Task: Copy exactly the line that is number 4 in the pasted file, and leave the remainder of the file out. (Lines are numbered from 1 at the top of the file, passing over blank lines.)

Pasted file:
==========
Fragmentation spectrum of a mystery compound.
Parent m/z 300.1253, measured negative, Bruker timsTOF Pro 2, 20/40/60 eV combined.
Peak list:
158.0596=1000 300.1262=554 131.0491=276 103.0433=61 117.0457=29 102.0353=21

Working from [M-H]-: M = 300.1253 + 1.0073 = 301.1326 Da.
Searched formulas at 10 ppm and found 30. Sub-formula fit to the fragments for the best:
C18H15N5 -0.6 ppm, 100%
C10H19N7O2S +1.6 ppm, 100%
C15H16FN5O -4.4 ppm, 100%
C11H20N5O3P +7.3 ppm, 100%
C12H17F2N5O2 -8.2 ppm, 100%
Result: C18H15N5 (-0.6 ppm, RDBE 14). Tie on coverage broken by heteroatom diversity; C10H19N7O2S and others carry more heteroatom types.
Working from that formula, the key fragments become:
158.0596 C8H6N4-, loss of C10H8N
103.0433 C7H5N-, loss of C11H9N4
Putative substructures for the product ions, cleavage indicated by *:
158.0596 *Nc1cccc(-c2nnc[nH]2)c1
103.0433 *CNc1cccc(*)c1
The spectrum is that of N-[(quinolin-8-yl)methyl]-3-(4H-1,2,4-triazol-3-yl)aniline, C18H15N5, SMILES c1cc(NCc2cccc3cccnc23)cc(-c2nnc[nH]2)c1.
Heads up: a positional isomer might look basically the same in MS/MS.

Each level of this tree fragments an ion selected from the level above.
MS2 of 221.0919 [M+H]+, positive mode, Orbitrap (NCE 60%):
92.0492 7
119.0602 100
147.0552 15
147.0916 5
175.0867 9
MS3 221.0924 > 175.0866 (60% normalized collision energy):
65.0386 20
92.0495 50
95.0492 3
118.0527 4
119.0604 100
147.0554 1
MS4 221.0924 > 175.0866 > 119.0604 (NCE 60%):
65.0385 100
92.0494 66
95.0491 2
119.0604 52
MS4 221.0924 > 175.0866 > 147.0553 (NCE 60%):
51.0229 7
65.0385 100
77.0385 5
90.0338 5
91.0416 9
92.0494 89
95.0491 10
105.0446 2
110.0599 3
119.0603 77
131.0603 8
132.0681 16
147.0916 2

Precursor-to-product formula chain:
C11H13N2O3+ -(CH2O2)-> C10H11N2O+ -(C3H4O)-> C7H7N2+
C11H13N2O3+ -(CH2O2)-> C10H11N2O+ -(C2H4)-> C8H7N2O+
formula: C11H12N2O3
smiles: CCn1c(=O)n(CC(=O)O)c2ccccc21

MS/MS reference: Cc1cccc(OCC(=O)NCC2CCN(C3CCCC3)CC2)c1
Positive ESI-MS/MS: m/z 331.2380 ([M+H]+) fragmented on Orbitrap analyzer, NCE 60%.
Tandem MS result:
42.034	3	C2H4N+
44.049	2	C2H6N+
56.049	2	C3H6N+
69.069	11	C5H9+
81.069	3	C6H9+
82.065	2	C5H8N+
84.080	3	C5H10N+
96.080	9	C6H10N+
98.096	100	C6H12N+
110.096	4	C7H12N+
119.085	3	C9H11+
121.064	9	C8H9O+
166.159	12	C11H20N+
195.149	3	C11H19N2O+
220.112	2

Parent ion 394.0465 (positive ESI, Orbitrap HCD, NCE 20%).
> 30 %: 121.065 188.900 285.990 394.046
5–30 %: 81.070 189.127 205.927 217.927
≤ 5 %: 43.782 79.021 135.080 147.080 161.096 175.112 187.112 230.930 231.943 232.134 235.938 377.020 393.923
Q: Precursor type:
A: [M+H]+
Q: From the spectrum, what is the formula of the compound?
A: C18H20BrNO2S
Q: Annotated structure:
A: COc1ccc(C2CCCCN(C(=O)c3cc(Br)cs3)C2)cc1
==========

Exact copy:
158.0596=1000 300.1262=554 131.0491=276 103.0433=61 117.0457=29 102.0353=21